We live in a cabin in a very “fertile” area of the island. Kind of like Times Square before Mayor Giuliani.  Either one pair of seagulls is very amorous, or every day several new pairs come to mate before our eyes.  And they’re not quiet about it, they are seagulls after all.  There’s a lot of squawking.   First there’s the hello baby…


Then the male stands on the back of the female


and they co-mingle their tales to do the nasty. No appendages involved.  Look it up. This happens right outside our window, several times a day.

Now they’re looking towards the future and getting ready to nest.


Tim cleaned all the windows when we got here but they are making amazing messes with their fly-bys and he has to do it again.

I spent a couple of hours docking today. With a light wind, no spectators, and no other boats to worry about, I do pretty OK.

Today was a high carb day.  I baked a loaf of bread and a coffee cake. Yum. We’re staying here for a while since there have been small craft warnings so I am making do with what we have. We still have wine and chocolate, so we should be fine.


Rain and clouds may be gone for a while.  These were passing clouds this afternoon. We’ll see what tomorrow brings.






A world apart

IMG_1083We’re only on the other side of the country but it seems like we’re in another world or in a time warp. People couldn’t be friendlier when we are ashore. Strangers start conversations and cars yield to our bikes, mostly. Our plans to swim at the YMCA yesterday were canceled because when we rode into town, a big party was underway for irrigation day. Who knew? Harleys, muscle cars, marching bands, firetrucks, and even the sewage truck took part.

Weather changes in the blink of an eye, it rains, the sun comes out, rainbows dazzle, the wind picks up, the waves build.

It took 3 tries to have a weather and tide window to pick up two Audubon volunteers who came out to install purple martin boxes on the dock. Mission accomplished today.

We learned that a great horned owl uses the area around the cabin as a dining room, which is why we find well picked carcasses about. The eagles enjoy almost anything but don’t dine near us.

We heard the owl at the end of the video.

We made it ashore today before small craft warnings kicked in again. The bikes need a little work. I’m having some brake trouble. If anyone knows the name of the doohiggy screw thing that connects the cable to the lever, please let me know. Mine is pretty bent and not holding too well and I want to order a new one. People thought we were part of the parade yesterday. I did the princess wave and smiled to the cries of, “Nice Bike”.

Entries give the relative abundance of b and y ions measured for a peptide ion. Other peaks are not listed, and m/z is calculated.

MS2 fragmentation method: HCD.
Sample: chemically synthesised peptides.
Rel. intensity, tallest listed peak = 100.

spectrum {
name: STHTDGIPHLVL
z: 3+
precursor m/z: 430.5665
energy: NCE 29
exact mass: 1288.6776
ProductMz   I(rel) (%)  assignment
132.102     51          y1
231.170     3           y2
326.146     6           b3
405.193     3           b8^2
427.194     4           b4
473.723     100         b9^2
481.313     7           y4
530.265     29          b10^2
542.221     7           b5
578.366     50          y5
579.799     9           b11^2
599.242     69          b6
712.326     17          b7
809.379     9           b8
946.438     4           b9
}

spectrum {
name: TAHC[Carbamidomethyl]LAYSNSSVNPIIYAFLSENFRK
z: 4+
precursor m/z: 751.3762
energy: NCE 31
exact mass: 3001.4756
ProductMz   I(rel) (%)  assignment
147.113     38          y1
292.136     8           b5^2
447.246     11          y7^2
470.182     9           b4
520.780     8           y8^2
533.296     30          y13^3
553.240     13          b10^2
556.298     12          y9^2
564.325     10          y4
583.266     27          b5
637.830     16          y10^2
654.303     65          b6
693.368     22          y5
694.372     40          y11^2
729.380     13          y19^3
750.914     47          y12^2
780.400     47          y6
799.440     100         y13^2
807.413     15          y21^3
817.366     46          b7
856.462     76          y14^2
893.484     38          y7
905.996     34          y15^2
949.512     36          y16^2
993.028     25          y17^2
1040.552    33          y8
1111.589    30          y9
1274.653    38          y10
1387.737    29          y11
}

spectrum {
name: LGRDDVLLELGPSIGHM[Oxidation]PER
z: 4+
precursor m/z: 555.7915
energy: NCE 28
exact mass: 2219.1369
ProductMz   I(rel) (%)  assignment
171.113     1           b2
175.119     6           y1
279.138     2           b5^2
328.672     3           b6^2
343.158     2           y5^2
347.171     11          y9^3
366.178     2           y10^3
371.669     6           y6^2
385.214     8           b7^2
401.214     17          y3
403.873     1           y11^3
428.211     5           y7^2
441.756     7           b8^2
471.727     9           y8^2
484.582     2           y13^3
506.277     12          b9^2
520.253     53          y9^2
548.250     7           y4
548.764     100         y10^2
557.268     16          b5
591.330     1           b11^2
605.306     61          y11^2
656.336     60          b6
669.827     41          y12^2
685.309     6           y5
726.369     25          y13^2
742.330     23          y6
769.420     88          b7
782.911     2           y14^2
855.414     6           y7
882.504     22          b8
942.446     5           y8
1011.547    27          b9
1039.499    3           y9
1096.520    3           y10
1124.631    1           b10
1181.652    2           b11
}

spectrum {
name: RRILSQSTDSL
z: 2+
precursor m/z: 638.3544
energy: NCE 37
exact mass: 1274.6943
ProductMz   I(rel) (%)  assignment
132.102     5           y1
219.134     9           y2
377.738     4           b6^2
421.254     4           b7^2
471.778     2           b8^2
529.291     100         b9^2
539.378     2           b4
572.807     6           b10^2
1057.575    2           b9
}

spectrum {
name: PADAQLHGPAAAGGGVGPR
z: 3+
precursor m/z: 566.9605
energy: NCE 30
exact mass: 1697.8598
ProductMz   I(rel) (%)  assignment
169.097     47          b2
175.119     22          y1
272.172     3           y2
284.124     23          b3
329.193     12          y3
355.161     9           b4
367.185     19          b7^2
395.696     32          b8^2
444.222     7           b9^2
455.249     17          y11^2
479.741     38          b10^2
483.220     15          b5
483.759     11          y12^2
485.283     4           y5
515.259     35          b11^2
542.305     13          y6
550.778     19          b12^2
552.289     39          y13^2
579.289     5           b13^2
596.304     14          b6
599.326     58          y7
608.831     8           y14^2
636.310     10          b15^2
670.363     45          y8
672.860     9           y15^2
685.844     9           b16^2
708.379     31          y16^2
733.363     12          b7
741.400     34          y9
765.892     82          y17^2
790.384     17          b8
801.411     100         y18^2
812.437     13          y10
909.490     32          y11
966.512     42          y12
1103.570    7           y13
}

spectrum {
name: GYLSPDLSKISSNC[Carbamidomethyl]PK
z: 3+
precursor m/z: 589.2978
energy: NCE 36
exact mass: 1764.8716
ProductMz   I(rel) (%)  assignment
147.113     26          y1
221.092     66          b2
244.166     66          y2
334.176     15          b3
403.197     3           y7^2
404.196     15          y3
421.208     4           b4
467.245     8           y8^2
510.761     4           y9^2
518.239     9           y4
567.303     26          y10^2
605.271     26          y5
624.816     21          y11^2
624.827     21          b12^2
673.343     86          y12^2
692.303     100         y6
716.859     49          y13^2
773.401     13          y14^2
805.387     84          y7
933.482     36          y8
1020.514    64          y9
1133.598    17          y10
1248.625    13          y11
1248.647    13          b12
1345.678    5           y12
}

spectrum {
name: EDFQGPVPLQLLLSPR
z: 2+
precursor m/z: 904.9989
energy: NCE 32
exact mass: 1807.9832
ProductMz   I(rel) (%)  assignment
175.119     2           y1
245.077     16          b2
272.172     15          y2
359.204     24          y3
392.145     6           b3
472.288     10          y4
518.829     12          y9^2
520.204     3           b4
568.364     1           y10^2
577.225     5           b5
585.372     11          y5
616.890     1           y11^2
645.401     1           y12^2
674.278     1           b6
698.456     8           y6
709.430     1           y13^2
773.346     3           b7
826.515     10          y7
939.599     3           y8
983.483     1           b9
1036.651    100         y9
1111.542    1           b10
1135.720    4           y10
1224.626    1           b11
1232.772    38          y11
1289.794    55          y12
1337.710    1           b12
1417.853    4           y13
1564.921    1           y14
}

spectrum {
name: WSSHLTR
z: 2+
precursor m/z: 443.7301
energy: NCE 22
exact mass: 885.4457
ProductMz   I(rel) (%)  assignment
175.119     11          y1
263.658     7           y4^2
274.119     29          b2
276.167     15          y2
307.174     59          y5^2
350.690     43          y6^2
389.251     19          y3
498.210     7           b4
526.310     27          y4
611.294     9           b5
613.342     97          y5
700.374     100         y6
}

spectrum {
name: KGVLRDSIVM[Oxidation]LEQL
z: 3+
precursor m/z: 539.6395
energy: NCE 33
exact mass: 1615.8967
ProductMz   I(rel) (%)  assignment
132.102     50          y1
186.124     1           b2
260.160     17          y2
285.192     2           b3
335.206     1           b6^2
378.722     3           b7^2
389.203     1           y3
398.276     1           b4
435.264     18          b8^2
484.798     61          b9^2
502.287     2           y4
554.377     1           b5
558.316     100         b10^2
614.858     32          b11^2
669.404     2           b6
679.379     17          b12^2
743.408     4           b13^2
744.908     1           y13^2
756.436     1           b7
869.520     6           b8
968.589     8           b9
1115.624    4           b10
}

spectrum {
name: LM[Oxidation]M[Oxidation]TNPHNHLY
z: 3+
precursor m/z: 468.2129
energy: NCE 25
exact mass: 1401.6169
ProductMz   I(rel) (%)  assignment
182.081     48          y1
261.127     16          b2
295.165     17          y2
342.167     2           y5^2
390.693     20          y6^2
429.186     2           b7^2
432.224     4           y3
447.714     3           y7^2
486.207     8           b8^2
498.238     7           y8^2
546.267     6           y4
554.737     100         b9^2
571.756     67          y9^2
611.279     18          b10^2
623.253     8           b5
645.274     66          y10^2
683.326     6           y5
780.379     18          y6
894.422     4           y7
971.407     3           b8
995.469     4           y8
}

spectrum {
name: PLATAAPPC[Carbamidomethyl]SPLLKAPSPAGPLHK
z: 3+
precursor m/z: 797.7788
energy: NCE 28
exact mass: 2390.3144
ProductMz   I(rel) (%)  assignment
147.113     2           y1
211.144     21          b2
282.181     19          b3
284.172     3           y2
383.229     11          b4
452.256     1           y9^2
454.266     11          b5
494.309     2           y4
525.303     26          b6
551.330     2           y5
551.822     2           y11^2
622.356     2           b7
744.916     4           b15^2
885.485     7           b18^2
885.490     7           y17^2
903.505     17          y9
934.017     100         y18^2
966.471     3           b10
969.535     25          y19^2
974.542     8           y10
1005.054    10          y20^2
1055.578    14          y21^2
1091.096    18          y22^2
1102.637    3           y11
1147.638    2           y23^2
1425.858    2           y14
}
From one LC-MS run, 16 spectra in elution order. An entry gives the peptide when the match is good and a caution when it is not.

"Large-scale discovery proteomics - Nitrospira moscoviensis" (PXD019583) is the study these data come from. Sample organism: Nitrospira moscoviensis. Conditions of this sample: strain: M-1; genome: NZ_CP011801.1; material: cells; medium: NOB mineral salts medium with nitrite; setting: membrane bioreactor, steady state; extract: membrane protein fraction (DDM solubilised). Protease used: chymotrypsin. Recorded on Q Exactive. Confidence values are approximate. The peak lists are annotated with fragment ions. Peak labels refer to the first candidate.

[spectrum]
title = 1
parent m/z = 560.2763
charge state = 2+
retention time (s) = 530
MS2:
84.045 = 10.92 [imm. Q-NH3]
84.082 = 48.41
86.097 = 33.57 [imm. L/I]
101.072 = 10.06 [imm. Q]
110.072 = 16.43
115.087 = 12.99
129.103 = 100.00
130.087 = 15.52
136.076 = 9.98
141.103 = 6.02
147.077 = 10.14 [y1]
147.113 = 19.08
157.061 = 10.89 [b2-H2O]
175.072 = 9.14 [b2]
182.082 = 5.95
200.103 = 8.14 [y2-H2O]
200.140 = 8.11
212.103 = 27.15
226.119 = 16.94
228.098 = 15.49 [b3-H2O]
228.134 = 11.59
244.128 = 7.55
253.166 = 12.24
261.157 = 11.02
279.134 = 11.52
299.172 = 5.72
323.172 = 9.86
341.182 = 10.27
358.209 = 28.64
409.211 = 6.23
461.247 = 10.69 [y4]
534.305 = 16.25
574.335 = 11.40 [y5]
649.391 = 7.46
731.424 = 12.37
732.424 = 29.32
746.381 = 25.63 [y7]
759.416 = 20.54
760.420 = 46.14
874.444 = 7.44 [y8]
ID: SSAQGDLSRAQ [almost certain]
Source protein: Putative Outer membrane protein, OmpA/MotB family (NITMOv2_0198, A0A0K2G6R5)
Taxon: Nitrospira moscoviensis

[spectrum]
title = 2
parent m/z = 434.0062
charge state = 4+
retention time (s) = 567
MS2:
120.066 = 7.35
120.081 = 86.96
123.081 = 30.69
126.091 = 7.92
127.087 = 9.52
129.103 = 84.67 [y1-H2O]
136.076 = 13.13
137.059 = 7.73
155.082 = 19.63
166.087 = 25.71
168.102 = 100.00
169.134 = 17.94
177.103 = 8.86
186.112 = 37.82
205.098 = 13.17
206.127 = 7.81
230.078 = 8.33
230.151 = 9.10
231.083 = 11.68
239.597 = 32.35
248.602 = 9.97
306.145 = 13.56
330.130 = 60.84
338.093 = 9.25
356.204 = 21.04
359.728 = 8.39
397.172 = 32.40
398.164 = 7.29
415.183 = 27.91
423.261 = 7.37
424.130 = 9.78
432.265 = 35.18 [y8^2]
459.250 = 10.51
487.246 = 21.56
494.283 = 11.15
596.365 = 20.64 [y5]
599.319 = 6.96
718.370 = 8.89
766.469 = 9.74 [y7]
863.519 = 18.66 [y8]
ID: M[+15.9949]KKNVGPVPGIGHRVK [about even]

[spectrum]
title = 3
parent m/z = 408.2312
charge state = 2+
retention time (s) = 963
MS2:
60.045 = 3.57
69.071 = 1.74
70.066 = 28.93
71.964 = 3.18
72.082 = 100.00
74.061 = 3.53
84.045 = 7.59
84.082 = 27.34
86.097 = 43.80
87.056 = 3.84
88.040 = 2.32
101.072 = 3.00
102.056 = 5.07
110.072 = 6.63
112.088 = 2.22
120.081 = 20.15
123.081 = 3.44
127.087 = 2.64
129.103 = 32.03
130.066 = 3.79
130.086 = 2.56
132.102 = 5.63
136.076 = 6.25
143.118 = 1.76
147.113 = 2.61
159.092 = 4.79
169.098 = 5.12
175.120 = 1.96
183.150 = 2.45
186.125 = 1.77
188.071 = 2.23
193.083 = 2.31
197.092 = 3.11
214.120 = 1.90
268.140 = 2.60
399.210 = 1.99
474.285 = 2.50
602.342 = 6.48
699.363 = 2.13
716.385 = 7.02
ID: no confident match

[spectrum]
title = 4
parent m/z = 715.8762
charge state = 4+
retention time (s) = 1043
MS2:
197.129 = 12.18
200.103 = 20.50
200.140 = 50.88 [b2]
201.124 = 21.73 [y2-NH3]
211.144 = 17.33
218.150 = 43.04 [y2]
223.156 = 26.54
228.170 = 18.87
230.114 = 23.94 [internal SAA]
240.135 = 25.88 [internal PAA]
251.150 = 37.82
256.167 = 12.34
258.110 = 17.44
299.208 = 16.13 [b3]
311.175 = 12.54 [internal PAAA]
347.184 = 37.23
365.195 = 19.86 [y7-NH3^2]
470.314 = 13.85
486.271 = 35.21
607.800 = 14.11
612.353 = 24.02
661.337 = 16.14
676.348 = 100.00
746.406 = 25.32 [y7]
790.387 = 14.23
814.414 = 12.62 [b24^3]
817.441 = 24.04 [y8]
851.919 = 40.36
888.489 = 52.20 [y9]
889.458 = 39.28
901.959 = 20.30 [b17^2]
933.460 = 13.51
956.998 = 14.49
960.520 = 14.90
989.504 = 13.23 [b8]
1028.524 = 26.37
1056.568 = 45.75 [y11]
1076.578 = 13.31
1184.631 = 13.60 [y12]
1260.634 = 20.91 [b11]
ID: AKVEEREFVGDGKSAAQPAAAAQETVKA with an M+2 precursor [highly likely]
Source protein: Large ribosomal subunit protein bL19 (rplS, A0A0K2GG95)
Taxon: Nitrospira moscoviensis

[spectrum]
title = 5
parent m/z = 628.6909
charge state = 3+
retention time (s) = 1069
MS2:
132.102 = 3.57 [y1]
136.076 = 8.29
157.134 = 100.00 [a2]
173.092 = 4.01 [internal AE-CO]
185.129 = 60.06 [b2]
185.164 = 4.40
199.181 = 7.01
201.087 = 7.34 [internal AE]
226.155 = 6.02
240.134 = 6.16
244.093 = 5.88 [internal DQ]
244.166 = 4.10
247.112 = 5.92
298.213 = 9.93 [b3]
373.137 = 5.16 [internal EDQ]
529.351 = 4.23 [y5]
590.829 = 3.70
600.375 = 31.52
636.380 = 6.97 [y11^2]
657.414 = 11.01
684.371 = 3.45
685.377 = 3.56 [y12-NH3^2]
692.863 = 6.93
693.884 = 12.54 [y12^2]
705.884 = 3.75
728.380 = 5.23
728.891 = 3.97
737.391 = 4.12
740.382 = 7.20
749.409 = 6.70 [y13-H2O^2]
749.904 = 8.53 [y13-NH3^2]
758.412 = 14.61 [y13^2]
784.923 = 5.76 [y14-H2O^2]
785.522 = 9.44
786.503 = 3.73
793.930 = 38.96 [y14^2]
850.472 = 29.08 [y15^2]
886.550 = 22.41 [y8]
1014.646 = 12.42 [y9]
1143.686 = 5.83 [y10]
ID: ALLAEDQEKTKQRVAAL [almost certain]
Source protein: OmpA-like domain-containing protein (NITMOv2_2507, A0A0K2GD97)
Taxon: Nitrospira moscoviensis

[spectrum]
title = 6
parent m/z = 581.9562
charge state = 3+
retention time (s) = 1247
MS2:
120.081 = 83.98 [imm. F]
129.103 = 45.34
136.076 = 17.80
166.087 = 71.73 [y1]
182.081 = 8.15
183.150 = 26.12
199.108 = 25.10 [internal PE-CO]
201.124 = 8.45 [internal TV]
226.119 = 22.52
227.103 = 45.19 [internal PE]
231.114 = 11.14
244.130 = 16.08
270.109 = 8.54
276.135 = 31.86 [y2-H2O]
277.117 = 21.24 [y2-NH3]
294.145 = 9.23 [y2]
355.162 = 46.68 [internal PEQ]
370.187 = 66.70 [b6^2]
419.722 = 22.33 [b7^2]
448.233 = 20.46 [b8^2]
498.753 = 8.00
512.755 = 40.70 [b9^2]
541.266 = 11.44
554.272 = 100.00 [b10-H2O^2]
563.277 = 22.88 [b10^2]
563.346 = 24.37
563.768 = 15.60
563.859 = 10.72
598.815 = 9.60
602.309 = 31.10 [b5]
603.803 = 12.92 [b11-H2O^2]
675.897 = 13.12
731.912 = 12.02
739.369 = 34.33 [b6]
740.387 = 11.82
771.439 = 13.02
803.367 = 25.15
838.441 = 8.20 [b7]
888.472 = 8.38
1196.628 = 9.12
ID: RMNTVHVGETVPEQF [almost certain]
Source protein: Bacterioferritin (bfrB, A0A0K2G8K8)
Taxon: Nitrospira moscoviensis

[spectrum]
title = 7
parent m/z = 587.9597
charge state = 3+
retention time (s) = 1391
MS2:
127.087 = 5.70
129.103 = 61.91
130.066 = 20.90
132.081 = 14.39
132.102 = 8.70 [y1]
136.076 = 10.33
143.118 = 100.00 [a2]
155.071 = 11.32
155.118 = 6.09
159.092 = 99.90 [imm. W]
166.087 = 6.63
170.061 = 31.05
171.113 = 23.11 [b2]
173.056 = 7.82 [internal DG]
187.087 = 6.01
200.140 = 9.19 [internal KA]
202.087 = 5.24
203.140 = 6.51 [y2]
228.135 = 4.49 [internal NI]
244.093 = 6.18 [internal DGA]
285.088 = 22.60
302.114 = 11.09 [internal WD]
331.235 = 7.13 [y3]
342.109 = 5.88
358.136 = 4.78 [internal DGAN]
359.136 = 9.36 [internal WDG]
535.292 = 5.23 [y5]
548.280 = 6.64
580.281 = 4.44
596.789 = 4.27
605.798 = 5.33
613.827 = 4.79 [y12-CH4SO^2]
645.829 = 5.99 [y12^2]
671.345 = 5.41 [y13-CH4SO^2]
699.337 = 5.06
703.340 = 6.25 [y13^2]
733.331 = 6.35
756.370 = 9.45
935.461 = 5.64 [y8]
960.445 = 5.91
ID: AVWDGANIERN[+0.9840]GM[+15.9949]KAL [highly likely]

The grocery store had a dragon fruit, something I have never heard of.  I’m not brave enough to eat it yet because it was fairly pricey and I want to read about it first but the produce manager said they are even more stunning when they first arrive.


We’ve got our own stunning fruit tree on the island.


And the number of seagulls that greet us on the roof when we return home each day continues to grow. I think the one in the foreground was actually leaning on the spikes. So much for that. They’re still not sliding down the roof yet though. We’ll see.



Wacky weather

We were supposed to go ashore today to run a few errands and pick up a couple of people from Audubon who place purple martin houses on the island. I woke up at 5:30 and heard the sound of wind from the south. It was whistling and ultimately small craft warnings were announced so we stayed ashore. I got to weave with my pin loom and then we repaired the fence around an enclosure where native plants are growing. The fence keeps the black tailed deer out and we’ll use the weed wacker to prevent invasive grass seeds from landing inside it. Next we placed markers at daffodil plants that will be removed from the island after they bloom, and potentially sold as heirloom bulbs as a fundraiser, to make the way for native prairie grass.